Second, you apply a thin layer of thermal grease on the CPU’s heat-spreader. And third, you mount the cooler on your CPU and fasten it with spring-loaded screws.
You can't use AMD's default back-plate because it has different threading compared to the Panther's own back-plate. You should be aware about that if you're going to install the cooler on an AMD platform.
There is a generous 53 millimeters from the cooler’s bottom fin to the mainboard. There should be no conflicts with mainboard’s components and memory slots.
The Panther is rather narrow and will not block the mainboard's memory slots.
That’s all about installation. We can move on to practical tests now.
We performed all cooler tests inside a closed system case. Here is our testbed configuration:
We overclocked our eight-core processor (with its default non-lapped heat-spreader) with the multiplier set at 21.5x to 4.3 GHz. The nominal processor Vcore was increased to 1.28125 V in the mainboard BIOS. The memory voltage was at 1.65 V and its frequency was 1.6 GHz with 8-8-8-16_1T timings. Voltage stabilization during overclocking was set at High and all other parameters available in the mainboard BIOS and related to CPU or memory overclocking remained unchanged.
All tests were performed under Windows 7 Ultimate x64 SP1 operating system. We used OCCT Perestroika 4.1.0 beta 1 to create heavy load and monitor processor temperatures. We used “Linpack” loading mode for 19 minutes (including 1 minute for temperature stabilization in the beginning and 3 minutes in the end of the test. The total allocated memory capacity was 2600 MB:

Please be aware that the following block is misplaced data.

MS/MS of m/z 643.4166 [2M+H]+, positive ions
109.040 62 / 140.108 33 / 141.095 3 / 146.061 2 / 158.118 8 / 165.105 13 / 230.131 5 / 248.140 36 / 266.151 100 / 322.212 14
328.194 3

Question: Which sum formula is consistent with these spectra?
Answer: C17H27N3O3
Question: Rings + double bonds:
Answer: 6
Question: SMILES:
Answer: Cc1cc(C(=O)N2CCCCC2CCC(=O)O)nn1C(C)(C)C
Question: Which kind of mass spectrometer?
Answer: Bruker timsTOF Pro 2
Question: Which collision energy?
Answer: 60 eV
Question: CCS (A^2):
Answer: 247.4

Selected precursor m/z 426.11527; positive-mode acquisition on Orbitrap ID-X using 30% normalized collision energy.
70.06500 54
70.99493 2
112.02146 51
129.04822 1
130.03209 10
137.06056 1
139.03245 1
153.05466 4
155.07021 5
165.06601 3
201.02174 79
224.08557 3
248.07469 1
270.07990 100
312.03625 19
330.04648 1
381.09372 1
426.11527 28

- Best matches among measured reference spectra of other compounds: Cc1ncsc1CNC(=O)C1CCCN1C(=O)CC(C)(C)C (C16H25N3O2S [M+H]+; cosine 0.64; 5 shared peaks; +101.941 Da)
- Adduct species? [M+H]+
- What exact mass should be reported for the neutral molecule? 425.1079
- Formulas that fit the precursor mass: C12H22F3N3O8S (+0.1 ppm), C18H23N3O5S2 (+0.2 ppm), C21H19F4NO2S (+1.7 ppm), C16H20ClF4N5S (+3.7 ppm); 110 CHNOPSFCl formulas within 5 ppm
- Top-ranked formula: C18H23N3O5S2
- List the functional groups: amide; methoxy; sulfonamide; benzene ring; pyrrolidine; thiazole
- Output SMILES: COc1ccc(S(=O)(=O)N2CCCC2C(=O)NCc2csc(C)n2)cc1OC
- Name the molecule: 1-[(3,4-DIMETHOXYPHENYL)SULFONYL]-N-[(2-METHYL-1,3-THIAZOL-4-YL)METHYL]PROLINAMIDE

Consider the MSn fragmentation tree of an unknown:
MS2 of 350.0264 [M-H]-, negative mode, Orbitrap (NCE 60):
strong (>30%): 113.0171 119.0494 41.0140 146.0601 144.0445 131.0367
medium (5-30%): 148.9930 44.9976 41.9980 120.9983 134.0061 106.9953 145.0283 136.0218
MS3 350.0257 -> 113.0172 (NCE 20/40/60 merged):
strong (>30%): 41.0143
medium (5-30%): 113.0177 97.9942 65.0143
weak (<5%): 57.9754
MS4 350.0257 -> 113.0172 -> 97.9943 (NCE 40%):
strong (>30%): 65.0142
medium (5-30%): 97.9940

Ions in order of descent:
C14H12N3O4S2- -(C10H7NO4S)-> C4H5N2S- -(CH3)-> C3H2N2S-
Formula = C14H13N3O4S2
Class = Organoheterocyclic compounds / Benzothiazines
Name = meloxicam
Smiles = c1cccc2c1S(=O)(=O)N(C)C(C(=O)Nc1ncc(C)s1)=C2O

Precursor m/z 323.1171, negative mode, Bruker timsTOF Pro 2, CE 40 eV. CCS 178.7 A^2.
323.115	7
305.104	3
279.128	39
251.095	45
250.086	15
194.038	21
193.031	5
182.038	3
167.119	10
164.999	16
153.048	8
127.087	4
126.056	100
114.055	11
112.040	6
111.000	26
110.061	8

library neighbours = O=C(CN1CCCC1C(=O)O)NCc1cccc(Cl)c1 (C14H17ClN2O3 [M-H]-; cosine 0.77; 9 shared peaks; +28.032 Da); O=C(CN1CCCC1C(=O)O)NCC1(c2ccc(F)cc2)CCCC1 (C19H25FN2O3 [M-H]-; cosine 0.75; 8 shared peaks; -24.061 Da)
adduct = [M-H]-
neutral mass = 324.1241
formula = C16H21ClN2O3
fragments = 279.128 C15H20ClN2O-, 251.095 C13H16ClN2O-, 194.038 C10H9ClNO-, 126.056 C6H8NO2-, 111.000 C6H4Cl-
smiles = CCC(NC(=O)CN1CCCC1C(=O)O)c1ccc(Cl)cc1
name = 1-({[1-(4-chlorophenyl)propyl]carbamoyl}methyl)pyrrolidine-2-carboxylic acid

The CPU was loaded with two consecutive OCCT test runs with the settings as indicated above. The stabilization period for the CPU temperature between the two test cycles was about 8-10 minutes. We took the maximum temperature of the hottest CPU core for the results charts. Moreover, we will also provide a table with the temperature readings for all cores including their average values. The ambient temperature was checked next to the system case with an electronic thermometer with 0.1 °C precision that allows hourly monitoring of the temperature changes over the past 6 hours. The room temperature during our test session varied between 25.0-25.2°C.